PQ Schools Prepare to Cope with Closure

Perquimans Schools administrators met Monday to provide the Board of Education an update as to plans to provide learning access and distribute meals to students while schools are closed.

Perquimans Board of Education and school administrators met in a special meeting Monday to discuss a plan of action for coping with the aftershocks from closing schools due to precautions taken to prevent the spread of Covid-19.

Though schools statewide are closed until March 27, planning is underway to provide meals and access to technology that will facilitate learning for what may be a long time away from classrooms.

“As we plan for the specifics, let us remember why we closed the schools,” Perquimans Board of Education Chairwoman Anne White said. “We didn’t just close the schools for two weeks just to close them. We have a virus – the numbers are continuing to escalate. The deaths are continuing to escalate, so the key word should be the safety of our students, staff, faculty – everybody – in our community.”

Friday afternoon, school officials statewide had a conference call with Governor Roy Cooper. Turner said afterward, school administrators did not think school systems would close.

“The state said the CDC recommended that schools stay open and that there was no research that showed that closing schools would prevent the spread of the illness,” Turner said. “In fact, they said closing schools would have more negative impacts than we would have positive. We left Friday afternoon thinking that we’re good, schools will stay open. Saturday afternoon, everything went totally the opposite way. So that’s the way the information has been coming to us. We’re trying to adjust as quickly as information is being provided to us.”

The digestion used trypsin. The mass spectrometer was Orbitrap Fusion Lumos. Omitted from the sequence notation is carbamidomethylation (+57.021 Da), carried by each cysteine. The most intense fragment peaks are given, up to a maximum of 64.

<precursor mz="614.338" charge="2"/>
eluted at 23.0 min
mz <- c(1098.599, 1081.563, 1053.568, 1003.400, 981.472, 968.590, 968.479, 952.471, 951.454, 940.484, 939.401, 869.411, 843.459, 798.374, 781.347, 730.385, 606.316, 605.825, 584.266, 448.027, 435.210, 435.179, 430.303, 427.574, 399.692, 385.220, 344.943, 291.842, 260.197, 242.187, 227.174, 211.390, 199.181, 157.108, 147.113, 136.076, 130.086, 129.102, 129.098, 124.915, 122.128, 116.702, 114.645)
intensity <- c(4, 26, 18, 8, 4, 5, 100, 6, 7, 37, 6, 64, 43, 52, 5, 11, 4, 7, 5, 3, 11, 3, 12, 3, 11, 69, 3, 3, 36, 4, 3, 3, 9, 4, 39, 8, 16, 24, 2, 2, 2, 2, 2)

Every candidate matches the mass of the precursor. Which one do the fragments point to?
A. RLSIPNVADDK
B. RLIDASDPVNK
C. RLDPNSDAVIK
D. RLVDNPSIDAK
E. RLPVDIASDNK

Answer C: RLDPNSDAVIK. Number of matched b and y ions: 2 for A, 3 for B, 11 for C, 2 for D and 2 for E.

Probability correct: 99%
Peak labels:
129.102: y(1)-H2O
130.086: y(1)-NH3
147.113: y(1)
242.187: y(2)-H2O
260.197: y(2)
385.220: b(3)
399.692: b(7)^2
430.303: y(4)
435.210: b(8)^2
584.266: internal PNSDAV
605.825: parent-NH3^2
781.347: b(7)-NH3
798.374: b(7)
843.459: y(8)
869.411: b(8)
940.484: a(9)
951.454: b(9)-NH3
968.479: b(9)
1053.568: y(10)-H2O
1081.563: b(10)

Last week, Turner asked teachers and staff to prepare for the days to come.

“This has been difficult and a little bit stressful on staff, but we have a great group of people who are pulling together and doing what we need to do to serve our children,” she said.

Turner was cautious but realistic as the news cycle changes day to day with the latest announcement from the White House for Americans to avoid groups of more than 10 and urged older people to stay at home in a set of new guidelines designed to fight a spreading coronavirus outbreak. Many public officials are bracing for the fact that things may not return to normal any time soon.